The cold-blooded murder of a teacher by one of his students has sent a wave of shock and angst across the country, particularly among academia and students.
They described the gruesome act a result of the myopic state education policy which breeds extremism among the frustrated youth.
According to media reports and police Khateeb Hussain, a BS student at Bahawalpur’s Government Sadiq Egerton College on Wednesday stabbed Associate Professor Khalid Hameed to death purportedly over the academic’s “anti-religion” remarks.
According to police, the student had exchanged hot words with the Professor, the head of the English department, in his office over the arranging of a party which was to be held on March 21 to welcome new students to the college.
The culprit was averse to the event as he viewed the mingling of male and female students as “un-Islamic”.
Following an argument, he stabbed the professor in the abdomen and head, police said.
Police have arrested the suspect along with the murder weapon and registered an FIR under Section 302 (intentional murder) and Section 7 of the Anti-Terrorism Act on a complaint of the teacher’s son.
In the application submitted to police for the registration of a First Information Report (FIR), Prof Hameed’s son stated that the incident took place when he had gone to drop his father off at the college along with two others. He said his father proceeded to enter his office while he (the son) was still in the parking; he said he saw the attacker hiding behind a pillar and then suddenly charging at the teacher.
“As my father was about to step into his office, the guy attacked him with a knife, hitting him on his head and stomach,” he told AFP.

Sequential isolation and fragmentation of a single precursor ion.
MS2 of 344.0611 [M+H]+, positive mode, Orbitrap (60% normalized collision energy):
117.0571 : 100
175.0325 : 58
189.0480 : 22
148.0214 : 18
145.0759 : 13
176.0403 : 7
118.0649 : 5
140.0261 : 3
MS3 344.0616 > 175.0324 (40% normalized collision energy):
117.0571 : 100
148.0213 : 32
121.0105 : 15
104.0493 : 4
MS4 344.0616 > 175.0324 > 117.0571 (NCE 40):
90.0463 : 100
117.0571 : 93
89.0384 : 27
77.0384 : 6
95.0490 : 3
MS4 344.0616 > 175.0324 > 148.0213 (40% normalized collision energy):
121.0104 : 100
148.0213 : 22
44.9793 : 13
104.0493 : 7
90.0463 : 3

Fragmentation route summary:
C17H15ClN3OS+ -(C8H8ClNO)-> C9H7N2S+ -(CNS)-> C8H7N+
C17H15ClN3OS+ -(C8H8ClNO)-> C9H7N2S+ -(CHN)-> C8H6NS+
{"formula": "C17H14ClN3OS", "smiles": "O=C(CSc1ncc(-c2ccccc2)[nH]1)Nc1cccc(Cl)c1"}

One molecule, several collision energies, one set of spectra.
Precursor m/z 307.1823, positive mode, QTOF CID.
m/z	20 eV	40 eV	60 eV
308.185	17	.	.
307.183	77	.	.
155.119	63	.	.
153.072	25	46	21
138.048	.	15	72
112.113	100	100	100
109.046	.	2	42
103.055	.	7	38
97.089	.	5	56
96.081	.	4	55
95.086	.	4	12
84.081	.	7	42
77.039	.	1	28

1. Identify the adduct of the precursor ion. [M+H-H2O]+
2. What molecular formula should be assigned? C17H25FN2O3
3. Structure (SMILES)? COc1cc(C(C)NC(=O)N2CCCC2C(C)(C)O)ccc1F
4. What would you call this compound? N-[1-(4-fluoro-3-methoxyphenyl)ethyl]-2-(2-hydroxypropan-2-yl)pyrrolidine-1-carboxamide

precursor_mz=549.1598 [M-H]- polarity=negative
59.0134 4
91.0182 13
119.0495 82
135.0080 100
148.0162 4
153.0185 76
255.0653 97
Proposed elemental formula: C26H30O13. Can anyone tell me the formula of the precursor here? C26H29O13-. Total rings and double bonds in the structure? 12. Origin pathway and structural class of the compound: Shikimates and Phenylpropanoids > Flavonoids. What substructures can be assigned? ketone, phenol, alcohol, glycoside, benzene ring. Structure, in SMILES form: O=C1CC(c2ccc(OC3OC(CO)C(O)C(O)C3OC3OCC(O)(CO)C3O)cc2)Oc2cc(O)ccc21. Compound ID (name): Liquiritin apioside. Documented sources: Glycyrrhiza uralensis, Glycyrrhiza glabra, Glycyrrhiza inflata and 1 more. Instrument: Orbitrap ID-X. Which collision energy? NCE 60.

“My father then fell down and I rushed to him; the student held his knife and started shouting ‘I have killed him, I had told him that a gender mix reception is against Islam’,” he said.
According to the deceased’s son, the attacker also said he had killed Prof Hameed because he supported the scheduled function in which “obscenity is promoted”.
“We took him to hospital, but he had already died,” he said.
He said the student dropped his knife and the guards arrested him.
A video confession of the suspect which became viral on social media, the suspect says that he attacked the English professor because he allegedly “spoke against Islam”.
Both of the suspect’s hands are bandaged, indicating he received knife injuries during the scuffle.
When asked if he regrets his actions, he expresses no remorse.
The student is said to be member of Labaik and left it when the government started crack down on it. He then joined the IJT which has been responsible for violence on campus. According to media reports IJT attacked some progressive students at Punjab university for protesting for fee cut and other facilities. People on social media are demanding a ban on IJT for its violent tactics against opponents.
How many more lives?
It was the second such incident in which a student has killed his teacher this month and fourth during the last two years.
On March 12, 2019 a matric student Rizwan stabbed his school principal, Shagufta dead while injuring her sister, Farkhanda in Sundar area of Lahore. Reportedly, Rizwan, the suspect, had developed relations with one of the teachers. However, Principal Shagufta found out about the relationship and fired the teacher and expelled Rizwan.
On January 22, 2018, a grade 12 student Faheem at a private college in Charsadda shot his college principal Sareer dead after being censured for skipping school to attend the November 2017 sit-in of religio-political party Terhrik Labbaika in Islamabad’s Faizabad.
Speaking to reporters in the evening at his residence, Hameed’s son said his father’s murder was a result of “brainwashing”. He said the incident had put question marks on the government’s efforts to curb extremism in society.
On April 12, 2017, Mashal Khan, a bright mind and a student at the Abdul Wali Khan University Mardan, was lynched and killed by an angry mob in the premises of the university over allegations of posting blasphemous content online.
Prof Hameed’s son questioned whether the government will act on the National Action Plan “only when there is pressure from India or the United States” and whether there was “no value” of the lives of Pakistani residents.